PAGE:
When it comes to the best-known essential oils around the world, tea tree oil ranks toward the top of the list. It has gained a reputation of being known as “nature’s first aid kit in a bottle” due to its immunostimulant and antiseptic properties and has been used for millennia for treating a whole host of conditions.
Tea tree oil has a fragrance that is reminiscent of eucalyptus oil, which is ironic as both plants originate from the same corner of the world. Its fragrance is easily recognizable, especially to teenagers and anyone who has ever used an anti-acne face wash. It is a multifaceted medicinal treatment for a plethora of fungal and bacterial infections, along with the belief that it may possess the ability to inhibit viral reproduction, but we will reach that a little farther on in the article.
More than being just another anti-acne ingredient, tea tree essential oil is also fantastic for improving the quality of the hair, eradicating head lice, eliminating bacteria and fungi, purifying the air and adding a fresh and relaxing odor to any room that it is used in. While the above may seem impressive, we are just getting started on the therapeutic and medicinal benefits that tea the therapeutic and medicinal benefits that tea tree essential oil has to offer.1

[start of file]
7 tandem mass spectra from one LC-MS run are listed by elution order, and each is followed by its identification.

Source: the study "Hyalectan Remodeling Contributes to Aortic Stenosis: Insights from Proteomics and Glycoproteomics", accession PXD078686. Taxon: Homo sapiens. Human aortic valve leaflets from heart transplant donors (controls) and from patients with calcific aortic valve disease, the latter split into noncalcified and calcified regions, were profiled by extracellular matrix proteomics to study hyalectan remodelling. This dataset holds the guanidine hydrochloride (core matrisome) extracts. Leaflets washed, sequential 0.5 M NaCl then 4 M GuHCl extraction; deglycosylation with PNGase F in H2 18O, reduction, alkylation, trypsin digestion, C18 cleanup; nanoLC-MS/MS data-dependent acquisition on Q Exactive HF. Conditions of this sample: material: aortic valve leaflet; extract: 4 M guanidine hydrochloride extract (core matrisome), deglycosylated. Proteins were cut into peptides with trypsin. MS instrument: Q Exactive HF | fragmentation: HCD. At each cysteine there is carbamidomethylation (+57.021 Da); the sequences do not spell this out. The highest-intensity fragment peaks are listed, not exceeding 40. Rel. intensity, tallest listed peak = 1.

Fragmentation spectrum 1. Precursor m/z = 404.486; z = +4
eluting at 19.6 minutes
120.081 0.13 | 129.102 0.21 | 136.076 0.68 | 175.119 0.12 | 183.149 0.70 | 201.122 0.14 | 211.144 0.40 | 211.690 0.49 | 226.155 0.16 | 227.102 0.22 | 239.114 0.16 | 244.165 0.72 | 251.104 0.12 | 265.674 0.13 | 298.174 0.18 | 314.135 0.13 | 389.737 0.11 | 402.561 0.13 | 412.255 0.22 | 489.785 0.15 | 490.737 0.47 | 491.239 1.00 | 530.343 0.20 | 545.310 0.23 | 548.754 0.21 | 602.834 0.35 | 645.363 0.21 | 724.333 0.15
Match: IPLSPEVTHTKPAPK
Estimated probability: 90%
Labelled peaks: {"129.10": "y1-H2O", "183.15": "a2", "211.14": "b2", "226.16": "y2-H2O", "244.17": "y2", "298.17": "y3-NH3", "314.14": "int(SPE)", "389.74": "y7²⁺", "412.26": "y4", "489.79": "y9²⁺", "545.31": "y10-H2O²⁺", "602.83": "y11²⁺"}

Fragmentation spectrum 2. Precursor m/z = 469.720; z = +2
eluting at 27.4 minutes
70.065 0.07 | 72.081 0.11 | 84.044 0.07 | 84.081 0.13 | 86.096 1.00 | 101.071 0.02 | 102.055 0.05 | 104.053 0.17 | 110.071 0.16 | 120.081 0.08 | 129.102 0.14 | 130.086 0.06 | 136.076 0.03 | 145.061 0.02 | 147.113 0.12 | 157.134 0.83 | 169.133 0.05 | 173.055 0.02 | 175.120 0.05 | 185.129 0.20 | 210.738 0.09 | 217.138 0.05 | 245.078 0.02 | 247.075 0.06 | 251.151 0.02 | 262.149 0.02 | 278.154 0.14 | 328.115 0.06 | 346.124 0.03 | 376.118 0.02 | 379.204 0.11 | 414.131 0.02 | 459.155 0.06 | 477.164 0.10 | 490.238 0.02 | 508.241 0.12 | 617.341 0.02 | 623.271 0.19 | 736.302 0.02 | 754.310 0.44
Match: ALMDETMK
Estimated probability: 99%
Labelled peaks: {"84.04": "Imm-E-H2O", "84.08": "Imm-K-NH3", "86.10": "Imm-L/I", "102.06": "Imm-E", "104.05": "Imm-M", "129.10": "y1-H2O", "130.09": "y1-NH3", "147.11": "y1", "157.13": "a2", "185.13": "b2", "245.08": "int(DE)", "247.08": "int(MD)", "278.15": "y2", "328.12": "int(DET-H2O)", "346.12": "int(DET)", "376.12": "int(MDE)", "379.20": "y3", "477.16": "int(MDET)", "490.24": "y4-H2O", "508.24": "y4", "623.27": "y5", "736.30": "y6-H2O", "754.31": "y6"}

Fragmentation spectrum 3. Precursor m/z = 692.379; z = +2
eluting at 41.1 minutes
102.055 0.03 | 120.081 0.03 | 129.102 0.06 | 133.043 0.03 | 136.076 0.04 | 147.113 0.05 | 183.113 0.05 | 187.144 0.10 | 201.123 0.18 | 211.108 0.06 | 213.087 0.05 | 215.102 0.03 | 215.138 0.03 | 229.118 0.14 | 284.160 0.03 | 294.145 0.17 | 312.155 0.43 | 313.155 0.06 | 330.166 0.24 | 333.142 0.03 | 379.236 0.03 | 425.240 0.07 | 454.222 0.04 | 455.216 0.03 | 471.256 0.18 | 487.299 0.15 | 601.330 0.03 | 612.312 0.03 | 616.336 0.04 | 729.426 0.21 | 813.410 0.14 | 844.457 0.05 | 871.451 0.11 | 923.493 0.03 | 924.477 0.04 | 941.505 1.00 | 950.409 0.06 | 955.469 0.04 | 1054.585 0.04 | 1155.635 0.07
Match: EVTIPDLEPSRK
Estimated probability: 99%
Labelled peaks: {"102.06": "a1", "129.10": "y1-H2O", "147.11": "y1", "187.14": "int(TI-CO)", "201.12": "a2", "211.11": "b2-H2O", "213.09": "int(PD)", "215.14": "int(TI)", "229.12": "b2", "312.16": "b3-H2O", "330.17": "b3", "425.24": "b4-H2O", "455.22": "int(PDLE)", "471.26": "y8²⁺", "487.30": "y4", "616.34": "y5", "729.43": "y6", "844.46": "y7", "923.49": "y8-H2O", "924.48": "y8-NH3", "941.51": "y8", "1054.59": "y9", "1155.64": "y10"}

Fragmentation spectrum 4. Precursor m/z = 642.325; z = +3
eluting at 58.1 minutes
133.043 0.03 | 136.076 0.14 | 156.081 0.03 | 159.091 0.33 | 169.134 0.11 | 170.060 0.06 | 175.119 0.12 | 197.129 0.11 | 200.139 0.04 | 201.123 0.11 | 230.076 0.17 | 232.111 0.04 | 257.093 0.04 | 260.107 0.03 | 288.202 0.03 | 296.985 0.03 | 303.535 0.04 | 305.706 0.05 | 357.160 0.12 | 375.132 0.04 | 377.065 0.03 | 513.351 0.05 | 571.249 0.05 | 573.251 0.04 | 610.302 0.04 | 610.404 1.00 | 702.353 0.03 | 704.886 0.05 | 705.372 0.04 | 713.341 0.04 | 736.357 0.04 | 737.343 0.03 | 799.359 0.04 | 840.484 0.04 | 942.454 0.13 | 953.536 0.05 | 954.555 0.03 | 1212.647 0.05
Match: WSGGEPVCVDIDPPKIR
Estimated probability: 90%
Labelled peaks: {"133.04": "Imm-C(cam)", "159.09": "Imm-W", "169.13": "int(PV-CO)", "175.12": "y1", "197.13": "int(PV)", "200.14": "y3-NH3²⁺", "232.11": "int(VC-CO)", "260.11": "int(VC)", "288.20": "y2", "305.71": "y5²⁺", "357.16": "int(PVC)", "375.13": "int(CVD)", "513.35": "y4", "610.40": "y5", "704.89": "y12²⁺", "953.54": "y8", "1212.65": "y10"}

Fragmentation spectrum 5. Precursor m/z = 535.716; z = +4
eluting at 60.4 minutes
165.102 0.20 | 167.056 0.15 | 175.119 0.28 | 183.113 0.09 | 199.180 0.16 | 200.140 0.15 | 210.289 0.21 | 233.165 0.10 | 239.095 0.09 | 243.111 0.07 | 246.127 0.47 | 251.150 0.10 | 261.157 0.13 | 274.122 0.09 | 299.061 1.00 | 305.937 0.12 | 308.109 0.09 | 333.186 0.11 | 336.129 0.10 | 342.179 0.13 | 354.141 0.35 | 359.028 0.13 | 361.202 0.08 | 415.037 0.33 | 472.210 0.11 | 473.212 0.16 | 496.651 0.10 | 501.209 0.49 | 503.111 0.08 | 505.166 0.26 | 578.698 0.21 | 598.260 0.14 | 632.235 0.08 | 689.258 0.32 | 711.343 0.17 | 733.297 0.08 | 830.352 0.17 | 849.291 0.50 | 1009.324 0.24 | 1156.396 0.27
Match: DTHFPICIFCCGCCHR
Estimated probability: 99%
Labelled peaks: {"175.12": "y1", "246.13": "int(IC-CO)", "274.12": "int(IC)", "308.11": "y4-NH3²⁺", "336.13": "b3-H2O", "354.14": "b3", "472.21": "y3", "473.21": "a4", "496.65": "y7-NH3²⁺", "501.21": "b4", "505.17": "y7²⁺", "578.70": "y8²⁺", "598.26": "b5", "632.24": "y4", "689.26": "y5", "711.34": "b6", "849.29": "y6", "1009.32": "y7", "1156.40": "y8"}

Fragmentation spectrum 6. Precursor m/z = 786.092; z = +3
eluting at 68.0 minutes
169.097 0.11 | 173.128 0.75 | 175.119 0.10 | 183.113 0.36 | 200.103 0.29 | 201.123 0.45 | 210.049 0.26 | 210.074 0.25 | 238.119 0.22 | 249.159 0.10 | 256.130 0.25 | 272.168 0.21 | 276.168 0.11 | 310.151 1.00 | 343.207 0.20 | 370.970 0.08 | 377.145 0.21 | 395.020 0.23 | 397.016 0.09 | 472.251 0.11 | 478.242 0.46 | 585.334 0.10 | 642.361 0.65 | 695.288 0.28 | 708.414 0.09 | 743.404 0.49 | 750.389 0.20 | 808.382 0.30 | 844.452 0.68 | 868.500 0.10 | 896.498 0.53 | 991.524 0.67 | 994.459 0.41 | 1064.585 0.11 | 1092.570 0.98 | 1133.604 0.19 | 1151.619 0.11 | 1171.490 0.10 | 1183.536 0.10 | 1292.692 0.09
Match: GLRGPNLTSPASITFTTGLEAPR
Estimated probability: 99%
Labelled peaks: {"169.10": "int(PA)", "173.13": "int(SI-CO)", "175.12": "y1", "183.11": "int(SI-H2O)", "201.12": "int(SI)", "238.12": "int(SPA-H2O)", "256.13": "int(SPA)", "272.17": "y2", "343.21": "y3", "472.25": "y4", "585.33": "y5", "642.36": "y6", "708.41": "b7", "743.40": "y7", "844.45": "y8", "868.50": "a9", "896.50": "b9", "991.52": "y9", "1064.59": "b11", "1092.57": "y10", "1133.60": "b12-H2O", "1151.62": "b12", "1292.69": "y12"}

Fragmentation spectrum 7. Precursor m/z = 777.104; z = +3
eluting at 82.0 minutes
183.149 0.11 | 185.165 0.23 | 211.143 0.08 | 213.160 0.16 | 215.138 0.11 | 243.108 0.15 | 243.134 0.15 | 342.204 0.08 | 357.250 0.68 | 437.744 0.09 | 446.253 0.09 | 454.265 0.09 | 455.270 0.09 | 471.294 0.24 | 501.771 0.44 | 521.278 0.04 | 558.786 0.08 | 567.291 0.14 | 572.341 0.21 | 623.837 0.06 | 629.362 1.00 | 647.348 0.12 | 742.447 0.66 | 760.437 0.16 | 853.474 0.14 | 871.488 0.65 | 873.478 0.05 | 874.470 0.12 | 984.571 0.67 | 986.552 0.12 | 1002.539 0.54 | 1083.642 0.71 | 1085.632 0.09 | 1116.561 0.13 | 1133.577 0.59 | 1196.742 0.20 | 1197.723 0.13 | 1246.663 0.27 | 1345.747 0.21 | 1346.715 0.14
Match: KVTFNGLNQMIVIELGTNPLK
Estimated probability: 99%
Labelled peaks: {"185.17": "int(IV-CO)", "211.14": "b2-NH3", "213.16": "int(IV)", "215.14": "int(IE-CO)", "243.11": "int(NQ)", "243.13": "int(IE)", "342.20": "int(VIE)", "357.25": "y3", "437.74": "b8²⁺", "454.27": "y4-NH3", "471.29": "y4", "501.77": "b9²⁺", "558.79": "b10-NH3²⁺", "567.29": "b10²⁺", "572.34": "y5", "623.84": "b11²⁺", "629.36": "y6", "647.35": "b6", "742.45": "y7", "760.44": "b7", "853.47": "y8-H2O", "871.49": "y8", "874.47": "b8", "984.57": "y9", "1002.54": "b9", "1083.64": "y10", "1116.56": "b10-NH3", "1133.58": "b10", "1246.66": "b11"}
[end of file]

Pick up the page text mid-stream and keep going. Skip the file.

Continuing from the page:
To help you understand a little bit more about tea tree oil, its origins, and its current everyday uses, we have gathered all of the essential information and compiled it into this detailed guide, which will hopefully help you learn more about it from the ground up. So, if you are ready, let’s go.
A History of the Use of Tea Tree Oil
Historical records show that tea tree oil has been used by the indigenous aborigines of Australia for thousands of years. Tea tree oil is extracted from Melaleuca alternifolia, a species of the tree in the Myrtle family. It is a volatile essential oil that is used to treat a multitude of health conditions and disorders.
As spring rolls into summer, it’s time to fire up the grill and spend time in the refreshing outdoor air. […]
Are you in pain? Everyone experiences aches and pains occasionally. Some discomfort is mild and tolerable. Did you know that […]
More and more, people are electing to use essential oil diffusers as an alternative to vaping. Essential oils are healthier, […]